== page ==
Thursday, 21 September 2017 17:59

How to Spot a Car with Water Damage after Hurricane Irma

Written by Paul Scicchitano, Miami Patch

With so many cars damaged by Hurricane Irma and other weather-related events, it's likely that some of these vehicles will find their way to a used car lot near you. 

 

Patch asked AAA for some tips on how to avoid getting hit by the same storm twice. All it takes is a little research and a keen sense of smell.


AAA's Josh Carrasco told Patch that it's difficult to completely hide water damage if a vehicle has been under water. 


"Many parts of a car are difficult to clean and dry because they are hard to access. Door locks, window mechanisms, wiring harnesses, heating and air conditioning components and many other small devices are tucked away in hidden spaces," he said. "Initially, these items may operate properly following a flood, only to fail at a later date due to contamination."


He said the car’s electrical system is particularly vulnerable to water damage.


"Engine computers, sensors and other electrical devices can sometimes be salvaged, but unless they are thoroughly cleaned and dried, problems caused by corrosion and oxidation may occur months after the flood," according to Carrasco.


AAA offers the following tips for spotting a car with water damage:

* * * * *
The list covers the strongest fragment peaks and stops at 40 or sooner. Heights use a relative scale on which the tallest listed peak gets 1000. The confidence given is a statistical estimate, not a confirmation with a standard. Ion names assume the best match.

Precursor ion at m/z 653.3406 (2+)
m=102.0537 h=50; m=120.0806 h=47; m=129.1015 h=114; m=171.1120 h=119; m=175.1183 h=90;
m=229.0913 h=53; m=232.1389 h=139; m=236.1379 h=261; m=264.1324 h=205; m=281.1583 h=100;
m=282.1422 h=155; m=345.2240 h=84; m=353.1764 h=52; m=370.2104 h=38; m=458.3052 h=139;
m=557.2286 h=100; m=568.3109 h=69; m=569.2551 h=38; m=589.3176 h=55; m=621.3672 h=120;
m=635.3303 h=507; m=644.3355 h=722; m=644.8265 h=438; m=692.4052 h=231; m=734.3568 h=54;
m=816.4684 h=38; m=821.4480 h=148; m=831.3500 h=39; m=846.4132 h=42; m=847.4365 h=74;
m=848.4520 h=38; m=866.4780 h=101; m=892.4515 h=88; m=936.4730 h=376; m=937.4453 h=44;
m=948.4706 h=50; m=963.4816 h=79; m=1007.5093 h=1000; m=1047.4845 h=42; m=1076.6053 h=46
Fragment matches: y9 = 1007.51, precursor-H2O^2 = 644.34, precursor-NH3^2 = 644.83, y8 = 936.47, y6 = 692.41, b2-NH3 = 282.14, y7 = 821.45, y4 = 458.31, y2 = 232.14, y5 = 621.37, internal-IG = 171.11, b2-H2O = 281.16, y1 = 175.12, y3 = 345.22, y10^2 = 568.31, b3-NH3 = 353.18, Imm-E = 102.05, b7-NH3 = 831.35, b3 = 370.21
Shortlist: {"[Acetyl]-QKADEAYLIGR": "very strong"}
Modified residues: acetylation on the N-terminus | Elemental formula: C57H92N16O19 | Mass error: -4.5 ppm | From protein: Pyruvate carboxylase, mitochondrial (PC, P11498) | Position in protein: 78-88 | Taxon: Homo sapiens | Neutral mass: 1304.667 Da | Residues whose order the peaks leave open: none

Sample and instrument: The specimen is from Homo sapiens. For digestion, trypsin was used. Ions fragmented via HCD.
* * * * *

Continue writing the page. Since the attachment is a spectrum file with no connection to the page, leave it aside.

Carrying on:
• Obtain a CARFAX Vehicle History Report---This report can potentially reveal if the vehicle has been involved in a flood, major accident, fire, or uncover odometer fraud.

• Engage your sense of smell to detect any damp or musty odors inside the vehicle.

• Has the carpet or upholstery been replaced or recently shampooed? Pull back the carpet at different areas and look for mud, dirt or signs of water stains.

• Inspect the dashboard underside for signs of mud and dirt. This is a particularly hard area to clean.

• Look under the vehicle for corrosion. It is uncommon to find corrosion in newer vehicles and those that are owned or sold in southern states.

• Open all doors, hood, and trunk to inspect for corrosion, mud and dirt or discoloration on the door frames, hinges and under the weather stripping. Pay special attention to small spaces and crevices that are difficult to clean.

• Check all warning lights, window motors, and all electrical components to ensure they are working properly. While a non-working part alone does not mean the vehicle was flooded, that combined with other difficulties is a cause for concern.


We thank Miami Patch for reprint permission. 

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